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Brazilian milestones towards convergence with the OECD Transfer Pricing standard

On 25 January 2022, the Council of the Organization for Economic Cooperation and Development (“OECD") has officially initiated the process of Brazil's accession as a member.[1] Since the country's application for membership in 2017, the harmonization of the Brazilian local tax rules with the OECD Transfer Pricing Guidelines has been outlined as one of the main commitments the country would have to assume.

Although the current Brazilian transfer pricing (“TP") system is often characterized by its practicality, predictability and tax certainty – e.g., by the adoption of fixed margins, freedom of selection of the TP method, and safe harbor regimes – it is considered to do so only at the domestic level and not in line with the “arm´s length" principle.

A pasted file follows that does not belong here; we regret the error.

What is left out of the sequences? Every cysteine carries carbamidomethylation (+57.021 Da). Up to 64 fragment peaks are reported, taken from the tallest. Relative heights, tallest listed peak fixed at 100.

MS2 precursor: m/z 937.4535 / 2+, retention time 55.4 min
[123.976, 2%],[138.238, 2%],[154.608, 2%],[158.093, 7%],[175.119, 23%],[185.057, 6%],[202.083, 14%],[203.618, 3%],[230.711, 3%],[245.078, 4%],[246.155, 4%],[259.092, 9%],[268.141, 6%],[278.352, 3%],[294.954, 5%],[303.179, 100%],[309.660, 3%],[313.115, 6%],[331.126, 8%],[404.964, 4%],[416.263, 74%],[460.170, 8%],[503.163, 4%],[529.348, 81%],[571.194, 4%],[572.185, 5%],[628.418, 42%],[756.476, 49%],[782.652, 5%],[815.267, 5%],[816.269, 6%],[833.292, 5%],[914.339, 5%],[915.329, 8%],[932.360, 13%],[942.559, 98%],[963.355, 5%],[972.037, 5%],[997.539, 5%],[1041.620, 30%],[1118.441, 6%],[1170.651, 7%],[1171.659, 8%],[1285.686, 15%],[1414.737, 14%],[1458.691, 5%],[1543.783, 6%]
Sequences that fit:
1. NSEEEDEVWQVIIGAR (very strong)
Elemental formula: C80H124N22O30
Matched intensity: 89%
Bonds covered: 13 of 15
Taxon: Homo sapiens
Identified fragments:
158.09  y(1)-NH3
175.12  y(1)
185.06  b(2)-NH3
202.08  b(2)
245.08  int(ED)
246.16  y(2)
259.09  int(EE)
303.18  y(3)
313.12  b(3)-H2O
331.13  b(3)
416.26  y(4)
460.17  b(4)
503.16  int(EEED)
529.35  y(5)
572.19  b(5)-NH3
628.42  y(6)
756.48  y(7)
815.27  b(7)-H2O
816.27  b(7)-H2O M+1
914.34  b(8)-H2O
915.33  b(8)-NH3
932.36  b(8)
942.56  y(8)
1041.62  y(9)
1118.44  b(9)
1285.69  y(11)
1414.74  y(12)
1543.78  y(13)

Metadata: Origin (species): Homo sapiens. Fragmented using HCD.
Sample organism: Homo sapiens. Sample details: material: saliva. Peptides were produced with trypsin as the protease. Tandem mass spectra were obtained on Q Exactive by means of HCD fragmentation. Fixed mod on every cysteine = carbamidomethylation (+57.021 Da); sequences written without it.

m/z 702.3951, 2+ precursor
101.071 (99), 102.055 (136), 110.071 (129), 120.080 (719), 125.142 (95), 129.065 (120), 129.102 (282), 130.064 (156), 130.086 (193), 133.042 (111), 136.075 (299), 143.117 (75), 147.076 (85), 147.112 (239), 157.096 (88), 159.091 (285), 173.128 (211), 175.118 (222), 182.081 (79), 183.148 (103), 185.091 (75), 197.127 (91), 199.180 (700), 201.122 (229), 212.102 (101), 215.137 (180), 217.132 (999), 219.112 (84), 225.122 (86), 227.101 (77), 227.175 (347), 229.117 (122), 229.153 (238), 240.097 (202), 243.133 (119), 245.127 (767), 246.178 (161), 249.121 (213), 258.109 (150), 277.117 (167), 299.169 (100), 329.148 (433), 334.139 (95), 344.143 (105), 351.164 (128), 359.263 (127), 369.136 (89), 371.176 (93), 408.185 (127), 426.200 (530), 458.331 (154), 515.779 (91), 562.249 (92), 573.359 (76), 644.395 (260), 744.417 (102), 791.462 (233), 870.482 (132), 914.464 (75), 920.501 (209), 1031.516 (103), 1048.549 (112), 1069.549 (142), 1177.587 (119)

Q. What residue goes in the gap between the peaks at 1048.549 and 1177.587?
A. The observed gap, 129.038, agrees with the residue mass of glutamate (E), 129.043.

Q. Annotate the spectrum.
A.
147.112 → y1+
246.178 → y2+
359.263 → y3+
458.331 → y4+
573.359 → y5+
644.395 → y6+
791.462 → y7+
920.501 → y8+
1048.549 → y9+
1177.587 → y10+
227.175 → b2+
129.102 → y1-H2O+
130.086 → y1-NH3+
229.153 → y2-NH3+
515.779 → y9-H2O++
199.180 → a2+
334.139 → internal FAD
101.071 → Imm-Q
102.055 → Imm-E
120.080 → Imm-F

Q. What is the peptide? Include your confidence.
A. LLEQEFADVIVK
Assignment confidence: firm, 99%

From an international perspective, due to the existing divergences between the Brazilian TP system and OECD compliant TP systems around the world, taxpayers face risks and uncertainties related to double taxation, as well as to disputes and challenges that can potentially be raised by tax administrations from other jurisdictions.

In light of this, a series of changes are expected in the current Brazilian TP rules towards convergence with the OECD standard. Indeed, since OECD's official invitation for Brazil to become a member, there has been great speculation as to what can be expected during the accession process regarding the topic of TP. However, the main challenge will certainly be to ally what is expected from the Brazilian government by the international community, with the country's fundamental policy goals of preserving simplicity and efficiency in the tax administration as well as ensuring practicability in the application of transfer pricing rules.


Since Brazil's application for membership in 2017, the country's economic team has been organizing a series of meetings between the Brazilian Federal Revenue Service (“RFB") and OECD officials to discuss and address the main issues where there are disagreements regarding the topic of taxation.